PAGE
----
The politics of public opinion, and the unequal opportunities afforded women are focused on in a more obvious way, but underlying this is a story of love and passion, a love and passion for doing what we love and loving what we do, what brings us joy, shapes our lives. How those we love can build us up, or bend us and sometimes even break us, and how to rebuild that which has been bent and broken. The bond between mothers and daughters that is sometimes frayed beyond measure, but is always a part of who we become.

    Lovely, if sometimes heartbreaking, I loved this story, fell completely under its spell, and highly recommend it. I’m pretty sure I left a piece of my heart in the last pages.

    Pub Date: 16 Apr 2019

    Many thanks for the ARC provided by Scribner

  • Jennifer ~ TarHeelReader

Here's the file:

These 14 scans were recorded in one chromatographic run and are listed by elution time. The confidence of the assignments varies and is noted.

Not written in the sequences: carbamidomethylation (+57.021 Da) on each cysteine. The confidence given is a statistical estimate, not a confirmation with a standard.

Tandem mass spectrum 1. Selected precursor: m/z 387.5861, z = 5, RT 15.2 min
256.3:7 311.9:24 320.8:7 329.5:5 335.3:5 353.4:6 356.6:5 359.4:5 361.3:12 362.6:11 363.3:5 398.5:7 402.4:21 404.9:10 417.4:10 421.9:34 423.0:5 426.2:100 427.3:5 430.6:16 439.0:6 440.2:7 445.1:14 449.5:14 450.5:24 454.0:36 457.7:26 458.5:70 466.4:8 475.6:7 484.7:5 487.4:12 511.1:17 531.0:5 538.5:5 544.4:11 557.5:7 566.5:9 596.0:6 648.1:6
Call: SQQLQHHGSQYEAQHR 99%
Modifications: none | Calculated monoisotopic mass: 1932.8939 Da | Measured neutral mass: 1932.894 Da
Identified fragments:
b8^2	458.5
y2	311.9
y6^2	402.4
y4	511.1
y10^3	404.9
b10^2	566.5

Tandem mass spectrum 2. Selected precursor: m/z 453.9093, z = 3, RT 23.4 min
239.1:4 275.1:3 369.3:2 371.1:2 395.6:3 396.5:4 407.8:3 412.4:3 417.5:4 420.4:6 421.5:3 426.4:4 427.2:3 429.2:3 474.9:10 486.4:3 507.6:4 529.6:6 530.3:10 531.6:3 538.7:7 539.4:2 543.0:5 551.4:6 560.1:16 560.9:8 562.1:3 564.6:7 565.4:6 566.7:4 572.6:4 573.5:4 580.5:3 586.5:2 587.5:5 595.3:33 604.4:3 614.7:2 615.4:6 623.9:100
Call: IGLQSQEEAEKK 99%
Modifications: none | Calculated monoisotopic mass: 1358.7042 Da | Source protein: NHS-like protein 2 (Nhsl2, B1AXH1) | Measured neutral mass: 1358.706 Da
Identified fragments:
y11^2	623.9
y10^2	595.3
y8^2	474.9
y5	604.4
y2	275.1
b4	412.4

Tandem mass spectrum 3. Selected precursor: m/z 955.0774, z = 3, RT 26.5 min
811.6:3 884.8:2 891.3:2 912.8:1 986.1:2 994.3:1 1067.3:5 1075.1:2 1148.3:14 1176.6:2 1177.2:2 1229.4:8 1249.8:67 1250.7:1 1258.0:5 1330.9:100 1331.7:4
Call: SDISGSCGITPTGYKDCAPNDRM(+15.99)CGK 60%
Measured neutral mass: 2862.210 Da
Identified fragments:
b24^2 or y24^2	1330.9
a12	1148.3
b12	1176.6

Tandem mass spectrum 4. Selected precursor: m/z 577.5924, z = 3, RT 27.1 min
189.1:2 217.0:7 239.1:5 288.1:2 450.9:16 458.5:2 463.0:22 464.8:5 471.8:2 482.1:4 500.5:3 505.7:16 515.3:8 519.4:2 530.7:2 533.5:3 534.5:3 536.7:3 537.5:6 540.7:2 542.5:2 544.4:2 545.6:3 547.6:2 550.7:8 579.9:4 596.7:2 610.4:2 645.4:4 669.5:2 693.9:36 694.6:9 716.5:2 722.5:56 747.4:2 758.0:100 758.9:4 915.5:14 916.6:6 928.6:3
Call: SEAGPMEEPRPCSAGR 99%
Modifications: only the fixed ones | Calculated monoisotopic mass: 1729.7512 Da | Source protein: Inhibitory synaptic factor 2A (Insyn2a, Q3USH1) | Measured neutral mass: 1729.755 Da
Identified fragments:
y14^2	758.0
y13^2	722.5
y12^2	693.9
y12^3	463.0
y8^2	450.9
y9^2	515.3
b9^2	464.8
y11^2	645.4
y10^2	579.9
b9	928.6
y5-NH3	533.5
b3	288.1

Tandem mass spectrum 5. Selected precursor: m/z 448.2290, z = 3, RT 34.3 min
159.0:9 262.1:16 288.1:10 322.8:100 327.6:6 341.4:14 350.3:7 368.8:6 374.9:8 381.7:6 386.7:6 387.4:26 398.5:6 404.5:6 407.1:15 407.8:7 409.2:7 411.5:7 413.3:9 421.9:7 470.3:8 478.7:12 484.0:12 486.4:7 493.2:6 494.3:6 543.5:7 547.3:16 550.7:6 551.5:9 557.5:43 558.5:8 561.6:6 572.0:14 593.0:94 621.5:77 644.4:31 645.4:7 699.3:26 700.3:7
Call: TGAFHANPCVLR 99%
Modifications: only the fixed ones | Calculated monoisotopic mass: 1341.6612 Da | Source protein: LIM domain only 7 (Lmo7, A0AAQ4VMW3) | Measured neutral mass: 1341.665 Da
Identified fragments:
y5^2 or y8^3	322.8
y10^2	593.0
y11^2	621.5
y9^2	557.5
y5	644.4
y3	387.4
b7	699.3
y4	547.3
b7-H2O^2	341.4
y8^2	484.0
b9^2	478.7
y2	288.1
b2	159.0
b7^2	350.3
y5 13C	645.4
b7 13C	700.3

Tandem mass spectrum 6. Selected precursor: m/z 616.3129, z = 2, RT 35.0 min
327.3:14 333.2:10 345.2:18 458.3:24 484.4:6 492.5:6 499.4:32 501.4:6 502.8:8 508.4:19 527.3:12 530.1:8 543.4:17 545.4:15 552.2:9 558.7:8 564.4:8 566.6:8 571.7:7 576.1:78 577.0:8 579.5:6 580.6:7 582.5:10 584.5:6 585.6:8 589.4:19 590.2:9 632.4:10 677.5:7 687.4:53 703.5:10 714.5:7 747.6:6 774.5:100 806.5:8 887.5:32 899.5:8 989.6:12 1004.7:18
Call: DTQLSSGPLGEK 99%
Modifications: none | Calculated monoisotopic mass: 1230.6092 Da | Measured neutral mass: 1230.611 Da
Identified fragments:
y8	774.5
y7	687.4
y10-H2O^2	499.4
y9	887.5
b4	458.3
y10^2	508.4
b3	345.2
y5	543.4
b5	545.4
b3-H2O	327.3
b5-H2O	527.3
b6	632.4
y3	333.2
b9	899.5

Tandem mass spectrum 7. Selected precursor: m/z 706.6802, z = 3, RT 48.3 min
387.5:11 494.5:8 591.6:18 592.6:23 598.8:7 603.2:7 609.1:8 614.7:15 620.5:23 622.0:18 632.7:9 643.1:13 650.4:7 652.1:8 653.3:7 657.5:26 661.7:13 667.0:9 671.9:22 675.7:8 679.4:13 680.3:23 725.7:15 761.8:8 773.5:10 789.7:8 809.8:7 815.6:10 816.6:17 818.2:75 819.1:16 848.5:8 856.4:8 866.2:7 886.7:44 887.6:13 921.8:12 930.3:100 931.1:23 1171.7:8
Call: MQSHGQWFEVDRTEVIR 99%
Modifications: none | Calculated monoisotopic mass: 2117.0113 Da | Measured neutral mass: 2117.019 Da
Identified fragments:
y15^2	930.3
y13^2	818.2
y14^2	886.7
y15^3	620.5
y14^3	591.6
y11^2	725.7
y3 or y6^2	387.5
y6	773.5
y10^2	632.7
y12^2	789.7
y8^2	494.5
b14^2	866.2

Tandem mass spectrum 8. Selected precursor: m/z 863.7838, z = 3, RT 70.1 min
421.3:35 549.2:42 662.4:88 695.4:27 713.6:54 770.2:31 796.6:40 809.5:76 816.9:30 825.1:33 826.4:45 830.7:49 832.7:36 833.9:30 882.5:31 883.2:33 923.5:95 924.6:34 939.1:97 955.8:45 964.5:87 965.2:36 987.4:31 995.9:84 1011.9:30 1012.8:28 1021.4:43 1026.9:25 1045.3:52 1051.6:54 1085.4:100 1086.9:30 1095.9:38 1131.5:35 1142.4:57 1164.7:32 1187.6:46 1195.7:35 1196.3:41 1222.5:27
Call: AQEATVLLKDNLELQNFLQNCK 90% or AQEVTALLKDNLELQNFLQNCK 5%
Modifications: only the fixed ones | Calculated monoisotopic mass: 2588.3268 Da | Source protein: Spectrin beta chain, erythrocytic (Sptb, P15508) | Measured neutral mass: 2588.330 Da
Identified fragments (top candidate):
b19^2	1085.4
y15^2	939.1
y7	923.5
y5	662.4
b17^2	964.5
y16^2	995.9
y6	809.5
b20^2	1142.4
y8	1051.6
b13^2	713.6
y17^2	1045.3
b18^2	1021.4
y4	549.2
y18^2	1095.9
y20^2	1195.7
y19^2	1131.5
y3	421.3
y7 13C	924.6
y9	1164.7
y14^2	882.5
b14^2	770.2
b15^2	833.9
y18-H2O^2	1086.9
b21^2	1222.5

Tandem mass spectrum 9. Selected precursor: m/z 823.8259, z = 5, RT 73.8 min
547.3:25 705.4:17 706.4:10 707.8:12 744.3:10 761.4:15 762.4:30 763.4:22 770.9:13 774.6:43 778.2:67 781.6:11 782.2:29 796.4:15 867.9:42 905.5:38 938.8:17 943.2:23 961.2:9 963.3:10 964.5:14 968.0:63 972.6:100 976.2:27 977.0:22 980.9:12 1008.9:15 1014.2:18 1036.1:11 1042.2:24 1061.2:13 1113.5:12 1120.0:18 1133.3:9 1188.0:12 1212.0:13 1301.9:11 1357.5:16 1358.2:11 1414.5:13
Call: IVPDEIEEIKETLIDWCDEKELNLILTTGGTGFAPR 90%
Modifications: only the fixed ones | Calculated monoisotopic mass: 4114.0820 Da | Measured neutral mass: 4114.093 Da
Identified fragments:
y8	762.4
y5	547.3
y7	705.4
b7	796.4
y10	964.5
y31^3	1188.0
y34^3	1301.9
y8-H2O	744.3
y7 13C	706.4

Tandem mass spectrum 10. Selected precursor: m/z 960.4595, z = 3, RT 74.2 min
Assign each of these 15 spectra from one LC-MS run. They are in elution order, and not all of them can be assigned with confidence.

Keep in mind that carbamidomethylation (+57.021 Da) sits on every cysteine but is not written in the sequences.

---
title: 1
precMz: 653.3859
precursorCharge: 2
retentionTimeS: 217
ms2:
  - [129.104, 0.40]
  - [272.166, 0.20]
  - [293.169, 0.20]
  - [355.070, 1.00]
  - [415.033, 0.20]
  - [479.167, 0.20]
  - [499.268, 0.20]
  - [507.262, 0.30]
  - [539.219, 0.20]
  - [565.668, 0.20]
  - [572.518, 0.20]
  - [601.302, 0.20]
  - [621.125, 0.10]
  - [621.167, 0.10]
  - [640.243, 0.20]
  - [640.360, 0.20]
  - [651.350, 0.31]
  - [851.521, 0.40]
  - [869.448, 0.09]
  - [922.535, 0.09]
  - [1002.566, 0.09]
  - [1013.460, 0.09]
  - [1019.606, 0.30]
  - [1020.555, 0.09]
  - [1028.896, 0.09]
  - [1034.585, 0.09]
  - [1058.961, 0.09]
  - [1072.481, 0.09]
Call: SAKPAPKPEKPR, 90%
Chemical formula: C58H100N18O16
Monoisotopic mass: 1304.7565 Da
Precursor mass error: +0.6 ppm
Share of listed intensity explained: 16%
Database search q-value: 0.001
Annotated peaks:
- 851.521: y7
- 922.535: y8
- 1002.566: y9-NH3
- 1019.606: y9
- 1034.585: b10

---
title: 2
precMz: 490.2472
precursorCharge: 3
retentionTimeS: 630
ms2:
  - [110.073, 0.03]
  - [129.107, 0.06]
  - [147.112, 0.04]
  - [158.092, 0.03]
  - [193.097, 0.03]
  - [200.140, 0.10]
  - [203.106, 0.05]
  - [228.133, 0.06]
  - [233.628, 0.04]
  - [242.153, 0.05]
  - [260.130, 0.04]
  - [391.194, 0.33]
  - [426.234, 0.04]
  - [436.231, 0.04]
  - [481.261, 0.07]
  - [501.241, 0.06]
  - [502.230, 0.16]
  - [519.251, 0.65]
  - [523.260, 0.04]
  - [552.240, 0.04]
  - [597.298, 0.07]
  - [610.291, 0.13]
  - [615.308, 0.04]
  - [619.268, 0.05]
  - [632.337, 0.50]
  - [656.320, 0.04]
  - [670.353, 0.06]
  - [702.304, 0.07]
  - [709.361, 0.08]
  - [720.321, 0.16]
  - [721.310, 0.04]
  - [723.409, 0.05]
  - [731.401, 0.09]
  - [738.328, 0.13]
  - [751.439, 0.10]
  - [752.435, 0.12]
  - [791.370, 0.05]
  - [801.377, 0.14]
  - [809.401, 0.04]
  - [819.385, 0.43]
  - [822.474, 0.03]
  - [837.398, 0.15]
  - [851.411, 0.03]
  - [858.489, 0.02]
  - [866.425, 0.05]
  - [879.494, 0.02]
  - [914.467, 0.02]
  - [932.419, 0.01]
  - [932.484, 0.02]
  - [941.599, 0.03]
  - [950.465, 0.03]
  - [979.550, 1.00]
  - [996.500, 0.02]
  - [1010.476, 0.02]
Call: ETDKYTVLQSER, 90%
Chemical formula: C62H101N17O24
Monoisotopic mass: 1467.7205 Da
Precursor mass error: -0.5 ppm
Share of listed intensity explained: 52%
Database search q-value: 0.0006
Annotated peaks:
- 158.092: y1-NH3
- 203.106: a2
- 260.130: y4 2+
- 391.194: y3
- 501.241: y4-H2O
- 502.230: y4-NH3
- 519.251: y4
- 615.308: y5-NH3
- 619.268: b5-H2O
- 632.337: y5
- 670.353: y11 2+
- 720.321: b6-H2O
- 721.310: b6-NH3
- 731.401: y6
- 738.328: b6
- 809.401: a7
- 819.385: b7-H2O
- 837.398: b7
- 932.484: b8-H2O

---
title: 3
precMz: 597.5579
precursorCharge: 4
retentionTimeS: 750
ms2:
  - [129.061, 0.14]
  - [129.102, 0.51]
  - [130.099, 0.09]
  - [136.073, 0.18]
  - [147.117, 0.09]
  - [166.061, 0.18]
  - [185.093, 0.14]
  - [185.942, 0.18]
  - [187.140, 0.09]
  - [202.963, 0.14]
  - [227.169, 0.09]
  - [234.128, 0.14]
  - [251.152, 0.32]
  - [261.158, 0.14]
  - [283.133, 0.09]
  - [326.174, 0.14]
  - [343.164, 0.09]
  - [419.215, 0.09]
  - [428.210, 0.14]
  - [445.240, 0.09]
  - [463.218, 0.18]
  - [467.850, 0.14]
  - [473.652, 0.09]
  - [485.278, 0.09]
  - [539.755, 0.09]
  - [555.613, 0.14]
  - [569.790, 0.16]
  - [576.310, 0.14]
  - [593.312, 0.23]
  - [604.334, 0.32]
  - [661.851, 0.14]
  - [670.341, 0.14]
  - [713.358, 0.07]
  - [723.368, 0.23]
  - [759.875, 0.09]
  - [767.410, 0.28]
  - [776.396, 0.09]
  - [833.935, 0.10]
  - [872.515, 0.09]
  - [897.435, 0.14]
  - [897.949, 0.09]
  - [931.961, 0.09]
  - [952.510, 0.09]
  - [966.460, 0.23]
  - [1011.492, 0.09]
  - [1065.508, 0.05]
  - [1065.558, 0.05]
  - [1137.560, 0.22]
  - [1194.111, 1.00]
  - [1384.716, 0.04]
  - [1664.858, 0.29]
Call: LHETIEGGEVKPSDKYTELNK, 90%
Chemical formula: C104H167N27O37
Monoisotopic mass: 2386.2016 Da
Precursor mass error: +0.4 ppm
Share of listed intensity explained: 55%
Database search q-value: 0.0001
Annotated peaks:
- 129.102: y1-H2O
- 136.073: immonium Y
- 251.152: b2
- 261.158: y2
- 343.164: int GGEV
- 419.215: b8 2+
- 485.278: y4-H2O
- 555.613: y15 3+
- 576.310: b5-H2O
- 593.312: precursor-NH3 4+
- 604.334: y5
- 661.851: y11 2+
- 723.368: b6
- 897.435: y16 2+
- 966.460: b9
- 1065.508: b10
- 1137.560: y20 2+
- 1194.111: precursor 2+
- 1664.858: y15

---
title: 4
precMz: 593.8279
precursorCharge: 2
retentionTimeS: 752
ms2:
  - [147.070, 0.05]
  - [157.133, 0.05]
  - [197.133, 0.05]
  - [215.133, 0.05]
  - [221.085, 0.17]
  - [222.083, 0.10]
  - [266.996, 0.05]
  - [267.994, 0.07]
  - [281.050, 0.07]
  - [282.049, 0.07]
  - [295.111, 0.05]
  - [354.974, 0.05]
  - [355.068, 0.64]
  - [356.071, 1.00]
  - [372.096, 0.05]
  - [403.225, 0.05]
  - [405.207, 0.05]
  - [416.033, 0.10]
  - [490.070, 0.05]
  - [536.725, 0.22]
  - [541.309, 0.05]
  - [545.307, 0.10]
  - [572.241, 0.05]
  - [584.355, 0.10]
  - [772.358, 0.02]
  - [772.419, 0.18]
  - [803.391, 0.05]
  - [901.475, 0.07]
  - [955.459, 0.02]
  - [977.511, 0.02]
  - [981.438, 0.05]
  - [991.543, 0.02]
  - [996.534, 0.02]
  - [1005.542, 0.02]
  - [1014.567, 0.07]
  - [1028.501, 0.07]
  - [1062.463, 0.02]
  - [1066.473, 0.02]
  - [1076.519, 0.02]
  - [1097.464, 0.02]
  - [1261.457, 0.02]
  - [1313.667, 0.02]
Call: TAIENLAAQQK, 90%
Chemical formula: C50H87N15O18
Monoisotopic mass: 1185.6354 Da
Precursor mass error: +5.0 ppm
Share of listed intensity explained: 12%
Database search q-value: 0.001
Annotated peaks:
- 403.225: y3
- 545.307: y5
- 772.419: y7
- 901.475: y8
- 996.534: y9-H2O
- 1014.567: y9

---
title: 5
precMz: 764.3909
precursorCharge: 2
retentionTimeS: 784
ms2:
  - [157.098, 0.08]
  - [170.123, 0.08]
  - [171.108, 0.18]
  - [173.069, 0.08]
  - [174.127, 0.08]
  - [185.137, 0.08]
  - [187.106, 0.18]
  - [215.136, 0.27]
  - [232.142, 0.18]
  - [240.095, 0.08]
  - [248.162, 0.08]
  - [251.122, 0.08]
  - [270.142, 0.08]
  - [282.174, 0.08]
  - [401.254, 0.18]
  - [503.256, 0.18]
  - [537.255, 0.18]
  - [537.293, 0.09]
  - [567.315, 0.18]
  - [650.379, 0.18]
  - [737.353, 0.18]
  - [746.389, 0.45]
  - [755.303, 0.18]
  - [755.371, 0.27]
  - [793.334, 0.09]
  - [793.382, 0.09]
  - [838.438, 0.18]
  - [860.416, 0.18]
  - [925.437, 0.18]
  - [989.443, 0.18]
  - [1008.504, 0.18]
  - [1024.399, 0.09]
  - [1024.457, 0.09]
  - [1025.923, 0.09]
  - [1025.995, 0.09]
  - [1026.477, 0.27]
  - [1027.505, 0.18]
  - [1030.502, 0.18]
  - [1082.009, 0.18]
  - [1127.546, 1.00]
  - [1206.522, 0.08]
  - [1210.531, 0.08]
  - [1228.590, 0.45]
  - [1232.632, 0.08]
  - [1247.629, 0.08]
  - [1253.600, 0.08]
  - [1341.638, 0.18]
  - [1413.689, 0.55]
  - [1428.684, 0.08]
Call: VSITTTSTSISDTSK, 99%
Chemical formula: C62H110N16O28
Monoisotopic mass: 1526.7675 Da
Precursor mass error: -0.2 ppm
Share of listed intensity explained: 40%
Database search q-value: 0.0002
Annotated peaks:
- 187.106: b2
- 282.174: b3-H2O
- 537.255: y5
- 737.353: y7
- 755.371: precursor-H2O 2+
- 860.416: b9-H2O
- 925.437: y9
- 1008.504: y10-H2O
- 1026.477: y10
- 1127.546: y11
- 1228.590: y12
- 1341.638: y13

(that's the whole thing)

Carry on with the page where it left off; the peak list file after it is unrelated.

Feast Your Eyes is the story of photographer and mother, Lillian Preston.

    Lillian connects to photography in high school when she participates in photo club. Her parents have expectations that she’ll attend college and get married as women do in the 1950s. Instead, Lillian moves to New York City to pursue her photography dreams.

    A small gallery displays semi-nude photos of Lillian and her young daughter, Samantha, which ends in Lillian being arrested

    ⭐️ ⭐️ ⭐️ ⭐️ ⭐️ Feast Your Eyes is the story of photographer and mother, Lillian Preston.

    Lillian connects to photography in high school when she participates in photo club. Her parents have expectations that she’ll attend college and get married as women do in the 1950s. Instead, Lillian moves to New York City to pursue her photography dreams.